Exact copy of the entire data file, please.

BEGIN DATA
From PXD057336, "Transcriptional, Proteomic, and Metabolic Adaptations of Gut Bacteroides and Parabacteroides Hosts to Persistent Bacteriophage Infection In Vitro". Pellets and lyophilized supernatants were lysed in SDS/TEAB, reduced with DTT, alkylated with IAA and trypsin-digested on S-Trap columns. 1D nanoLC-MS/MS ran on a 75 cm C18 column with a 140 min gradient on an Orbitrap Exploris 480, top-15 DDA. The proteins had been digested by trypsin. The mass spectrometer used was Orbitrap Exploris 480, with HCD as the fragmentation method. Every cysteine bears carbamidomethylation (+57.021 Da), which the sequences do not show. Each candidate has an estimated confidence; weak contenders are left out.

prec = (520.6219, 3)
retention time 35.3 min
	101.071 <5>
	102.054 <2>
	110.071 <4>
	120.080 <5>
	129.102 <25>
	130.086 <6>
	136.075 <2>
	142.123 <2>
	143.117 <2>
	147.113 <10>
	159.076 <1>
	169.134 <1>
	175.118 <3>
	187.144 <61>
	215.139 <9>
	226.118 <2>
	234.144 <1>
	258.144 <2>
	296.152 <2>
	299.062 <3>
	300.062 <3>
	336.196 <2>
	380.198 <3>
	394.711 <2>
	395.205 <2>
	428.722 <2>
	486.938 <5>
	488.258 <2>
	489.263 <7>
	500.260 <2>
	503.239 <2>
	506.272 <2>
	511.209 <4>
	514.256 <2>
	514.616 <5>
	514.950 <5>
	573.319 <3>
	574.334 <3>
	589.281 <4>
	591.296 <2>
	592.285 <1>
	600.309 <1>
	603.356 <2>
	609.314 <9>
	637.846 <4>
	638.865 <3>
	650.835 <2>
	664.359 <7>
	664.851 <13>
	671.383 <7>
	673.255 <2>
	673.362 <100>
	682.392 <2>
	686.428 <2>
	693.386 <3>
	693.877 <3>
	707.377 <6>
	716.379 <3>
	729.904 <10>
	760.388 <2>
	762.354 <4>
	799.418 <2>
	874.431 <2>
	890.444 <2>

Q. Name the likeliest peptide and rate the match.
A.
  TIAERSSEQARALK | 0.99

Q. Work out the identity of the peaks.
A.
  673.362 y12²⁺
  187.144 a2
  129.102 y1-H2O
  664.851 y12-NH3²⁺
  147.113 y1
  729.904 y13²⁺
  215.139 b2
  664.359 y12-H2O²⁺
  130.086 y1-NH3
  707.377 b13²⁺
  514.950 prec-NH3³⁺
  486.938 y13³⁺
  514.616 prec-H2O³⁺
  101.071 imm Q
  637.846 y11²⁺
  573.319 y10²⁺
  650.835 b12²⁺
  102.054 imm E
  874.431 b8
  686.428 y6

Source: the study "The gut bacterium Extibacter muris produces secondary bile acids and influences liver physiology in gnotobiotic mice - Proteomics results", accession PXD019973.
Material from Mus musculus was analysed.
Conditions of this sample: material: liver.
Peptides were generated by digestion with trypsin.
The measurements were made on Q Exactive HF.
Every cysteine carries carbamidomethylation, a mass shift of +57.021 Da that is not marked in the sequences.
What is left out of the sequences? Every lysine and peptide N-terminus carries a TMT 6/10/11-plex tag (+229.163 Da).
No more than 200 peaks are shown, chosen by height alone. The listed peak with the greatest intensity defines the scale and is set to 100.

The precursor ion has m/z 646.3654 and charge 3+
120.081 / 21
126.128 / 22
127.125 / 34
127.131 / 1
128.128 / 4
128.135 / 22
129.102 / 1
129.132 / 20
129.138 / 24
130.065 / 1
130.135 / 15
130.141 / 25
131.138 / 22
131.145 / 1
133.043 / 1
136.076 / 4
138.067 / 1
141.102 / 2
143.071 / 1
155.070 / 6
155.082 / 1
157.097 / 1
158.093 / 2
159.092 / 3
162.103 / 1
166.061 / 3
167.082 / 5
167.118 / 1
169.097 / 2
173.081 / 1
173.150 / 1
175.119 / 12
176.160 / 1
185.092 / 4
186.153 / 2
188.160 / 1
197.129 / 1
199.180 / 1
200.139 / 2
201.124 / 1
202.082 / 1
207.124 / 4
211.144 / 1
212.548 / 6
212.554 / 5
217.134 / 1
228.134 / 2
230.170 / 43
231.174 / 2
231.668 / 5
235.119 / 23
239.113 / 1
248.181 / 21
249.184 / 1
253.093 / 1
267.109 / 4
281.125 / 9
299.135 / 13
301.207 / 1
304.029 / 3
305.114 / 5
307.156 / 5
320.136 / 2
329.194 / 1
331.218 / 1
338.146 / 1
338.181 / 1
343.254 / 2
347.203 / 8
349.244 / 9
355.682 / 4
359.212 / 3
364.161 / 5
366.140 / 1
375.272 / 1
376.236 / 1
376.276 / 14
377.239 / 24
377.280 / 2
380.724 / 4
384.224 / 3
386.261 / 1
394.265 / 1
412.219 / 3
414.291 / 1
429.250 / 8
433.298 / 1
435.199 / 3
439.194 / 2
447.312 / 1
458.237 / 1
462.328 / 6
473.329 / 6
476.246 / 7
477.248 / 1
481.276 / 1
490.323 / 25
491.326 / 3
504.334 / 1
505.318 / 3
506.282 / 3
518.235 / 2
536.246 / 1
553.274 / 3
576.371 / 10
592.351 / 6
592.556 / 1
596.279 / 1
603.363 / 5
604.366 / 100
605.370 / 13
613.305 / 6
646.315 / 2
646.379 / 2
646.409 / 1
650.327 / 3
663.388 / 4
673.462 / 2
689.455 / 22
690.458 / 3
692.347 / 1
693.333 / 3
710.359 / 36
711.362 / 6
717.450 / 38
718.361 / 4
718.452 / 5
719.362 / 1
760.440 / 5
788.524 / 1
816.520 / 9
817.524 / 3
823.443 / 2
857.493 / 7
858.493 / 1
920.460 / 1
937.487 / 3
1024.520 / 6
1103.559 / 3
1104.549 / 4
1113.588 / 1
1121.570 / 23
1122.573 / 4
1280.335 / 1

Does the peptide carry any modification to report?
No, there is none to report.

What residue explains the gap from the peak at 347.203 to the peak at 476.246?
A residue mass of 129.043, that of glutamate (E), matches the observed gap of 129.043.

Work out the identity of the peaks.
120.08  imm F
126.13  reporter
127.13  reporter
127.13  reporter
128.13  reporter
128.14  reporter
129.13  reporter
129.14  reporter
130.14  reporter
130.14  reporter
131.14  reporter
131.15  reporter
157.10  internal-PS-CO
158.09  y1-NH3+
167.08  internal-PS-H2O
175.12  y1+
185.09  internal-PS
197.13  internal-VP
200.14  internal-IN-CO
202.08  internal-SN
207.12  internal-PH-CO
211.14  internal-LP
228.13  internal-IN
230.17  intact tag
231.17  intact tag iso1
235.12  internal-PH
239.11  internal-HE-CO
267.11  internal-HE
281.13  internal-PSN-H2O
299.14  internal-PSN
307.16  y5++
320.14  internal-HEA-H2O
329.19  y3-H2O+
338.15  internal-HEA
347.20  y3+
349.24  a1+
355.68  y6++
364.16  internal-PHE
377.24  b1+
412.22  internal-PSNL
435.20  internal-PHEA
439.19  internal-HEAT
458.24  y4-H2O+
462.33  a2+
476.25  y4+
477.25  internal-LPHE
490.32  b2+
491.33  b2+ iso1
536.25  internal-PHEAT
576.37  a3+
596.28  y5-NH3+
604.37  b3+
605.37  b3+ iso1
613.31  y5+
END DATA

From PXD057336, "Transcriptional, Proteomic, and Metabolic Adaptations of Gut Bacteroides and Parabacteroides Hosts to Persistent Bacteriophage Infection In Vitro". Pellets and lyophilized supernatants were lysed in SDS/TEAB, reduced with DTT, alkylated with IAA and trypsin-digested on S-Trap columns. 1D nanoLC-MS/MS ran on a 75 cm C18 column with a 140 min gradient on an Orbitrap Exploris 480, top-15 DDA. The proteins had been digested by trypsin. The mass spectrometer used was Orbitrap Exploris 480, with HCD as the fragmentation method. Every cysteine bears carbamidomethylation (+57.021 Da), which the sequences do not show. Each candidate has an estimated confidence; weak contenders are left out.

prec = (520.6219, 3)
retention time 35.3 min
	101.071 <5>
	102.054 <2>
	110.071 <4>
	120.080 <5>
	129.102 <25>
	130.086 <6>
	136.075 <2>
	142.123 <2>
	143.117 <2>
	147.113 <10>
	159.076 <1>
	169.134 <1>
	175.118 <3>
	187.144 <61>
	215.139 <9>
	226.118 <2>
	234.144 <1>
	258.144 <2>
	296.152 <2>
	299.062 <3>
	300.062 <3>
	336.196 <2>
	380.198 <3>
	394.711 <2>
	395.205 <2>
	428.722 <2>
	486.938 <5>
	488.258 <2>
	489.263 <7>
	500.260 <2>
	503.239 <2>
	506.272 <2>
	511.209 <4>
	514.256 <2>
	514.616 <5>
	514.950 <5>
	573.319 <3>
	574.334 <3>
	589.281 <4>
	591.296 <2>
	592.285 <1>
	600.309 <1>
	603.356 <2>
	609.314 <9>
	637.846 <4>
	638.865 <3>
	650.835 <2>
	664.359 <7>
	664.851 <13>
	671.383 <7>
	673.255 <2>
	673.362 <100>
	682.392 <2>
	686.428 <2>
	693.386 <3>
	693.877 <3>
	707.377 <6>
	716.379 <3>
	729.904 <10>
	760.388 <2>
	762.354 <4>
	799.418 <2>
	874.431 <2>
	890.444 <2>

Q. Name the likeliest peptide and rate the match.
A.
  TIAERSSEQARALK | 0.99

Q. Work out the identity of the peaks.
A.
  673.362 y12²⁺
  187.144 a2
  129.102 y1-H2O
  664.851 y12-NH3²⁺
  147.113 y1
  729.904 y13²⁺
  215.139 b2
  664.359 y12-H2O²⁺
  130.086 y1-NH3
  707.377 b13²⁺
  514.950 prec-NH3³⁺
  486.938 y13³⁺
  514.616 prec-H2O³⁺
  101.071 imm Q
  637.846 y11²⁺
  573.319 y10²⁺
  650.835 b12²⁺
  102.054 imm E
  874.431 b8
  686.428 y6

Source: the study "The gut bacterium Extibacter muris produces secondary bile acids and influences liver physiology in gnotobiotic mice - Proteomics results", accession PXD019973.
Material from Mus musculus was analysed.
Conditions of this sample: material: liver.
Peptides were generated by digestion with trypsin.
The measurements were made on Q Exactive HF.
Every cysteine carries carbamidomethylation, a mass shift of +57.021 Da that is not marked in the sequences.
What is left out of the sequences? Every lysine and peptide N-terminus carries a TMT 6/10/11-plex tag (+229.163 Da).
No more than 200 peaks are shown, chosen by height alone. The listed peak with the greatest intensity defines the scale and is set to 100.

The precursor ion has m/z 646.3654 and charge 3+
120.081 / 21
126.128 / 22
127.125 / 34
127.131 / 1
128.128 / 4
128.135 / 22
129.102 / 1
129.132 / 20
129.138 / 24
130.065 / 1
130.135 / 15
130.141 / 25
131.138 / 22
131.145 / 1
133.043 / 1
136.076 / 4
138.067 / 1
141.102 / 2
143.071 / 1
155.070 / 6
155.082 / 1
157.097 / 1
158.093 / 2
159.092 / 3
162.103 / 1
166.061 / 3
167.082 / 5
167.118 / 1
169.097 / 2
173.081 / 1
173.150 / 1
175.119 / 12
176.160 / 1
185.092 / 4
186.153 / 2
188.160 / 1
197.129 / 1
199.180 / 1
200.139 / 2
201.124 / 1
202.082 / 1
207.124 / 4
211.144 / 1
212.548 / 6
212.554 / 5
217.134 / 1
228.134 / 2
230.170 / 43
231.174 / 2
231.668 / 5
235.119 / 23
239.113 / 1
248.181 / 21
249.184 / 1
253.093 / 1
267.109 / 4
281.125 / 9
299.135 / 13
301.207 / 1
304.029 / 3
305.114 / 5
307.156 / 5
320.136 / 2
329.194 / 1
331.218 / 1
338.146 / 1
338.181 / 1
343.254 / 2
347.203 / 8
349.244 / 9
355.682 / 4
359.212 / 3
364.161 / 5
366.140 / 1
375.272 / 1
376.236 / 1
376.276 / 14
377.239 / 24
377.280 / 2
380.724 / 4
384.224 / 3
386.261 / 1
394.265 / 1
412.219 / 3
414.291 / 1
429.250 / 8
433.298 / 1
435.199 / 3
439.194 / 2
447.312 / 1
458.237 / 1
462.328 / 6
473.329 / 6
476.246 / 7
477.248 / 1
481.276 / 1
490.323 / 25
491.326 / 3
504.334 / 1
505.318 / 3
506.282 / 3
518.235 / 2
536.246 / 1
553.274 / 3
576.371 / 10
592.351 / 6
592.556 / 1
596.279 / 1
603.363 / 5
604.366 / 100
605.370 / 13
613.305 / 6
646.315 / 2
646.379 / 2
646.409 / 1
650.327 / 3
663.388 / 4
673.462 / 2
689.455 / 22
690.458 / 3
692.347 / 1
693.333 / 3
710.359 / 36
711.362 / 6
717.450 / 38
718.361 / 4
718.452 / 5
719.362 / 1
760.440 / 5
788.524 / 1
816.520 / 9
817.524 / 3
823.443 / 2
857.493 / 7
858.493 / 1
920.460 / 1
937.487 / 3
1024.520 / 6
1103.559 / 3
1104.549 / 4
1113.588 / 1
1121.570 / 23
1122.573 / 4
1280.335 / 1

Does the peptide carry any modification to report?
No, there is none to report.

What residue explains the gap from the peak at 347.203 to the peak at 476.246?
A residue mass of 129.043, that of glutamate (E), matches the observed gap of 129.043.

Work out the identity of the peaks.
120.08  imm F
126.13  reporter
127.13  reporter
127.13  reporter
128.13  reporter
128.14  reporter
129.13  reporter
129.14  reporter
130.14  reporter
130.14  reporter
131.14  reporter
131.15  reporter
157.10  internal-PS-CO
158.09  y1-NH3+
167.08  internal-PS-H2O
175.12  y1+
185.09  internal-PS
197.13  internal-VP
200.14  internal-IN-CO
202.08  internal-SN
207.12  internal-PH-CO
211.14  internal-LP
228.13  internal-IN
230.17  intact tag
231.17  intact tag iso1
235.12  internal-PH
239.11  internal-HE-CO
267.11  internal-HE
281.13  internal-PSN-H2O
299.14  internal-PSN
307.16  y5++
320.14  internal-HEA-H2O
329.19  y3-H2O+
338.15  internal-HEA
347.20  y3+
349.24  a1+
355.68  y6++
364.16  internal-PHE
377.24  b1+
412.22  internal-PSNL
435.20  internal-PHEA
439.19  internal-HEAT
458.24  y4-H2O+
462.33  a2+
476.25  y4+
477.25  internal-LPHE
490.32  b2+
491.33  b2+ iso1
536.25  internal-PHEAT
576.37  a3+
596.28  y5-NH3+
604.37  b3+
605.37  b3+ iso1
613.31  y5+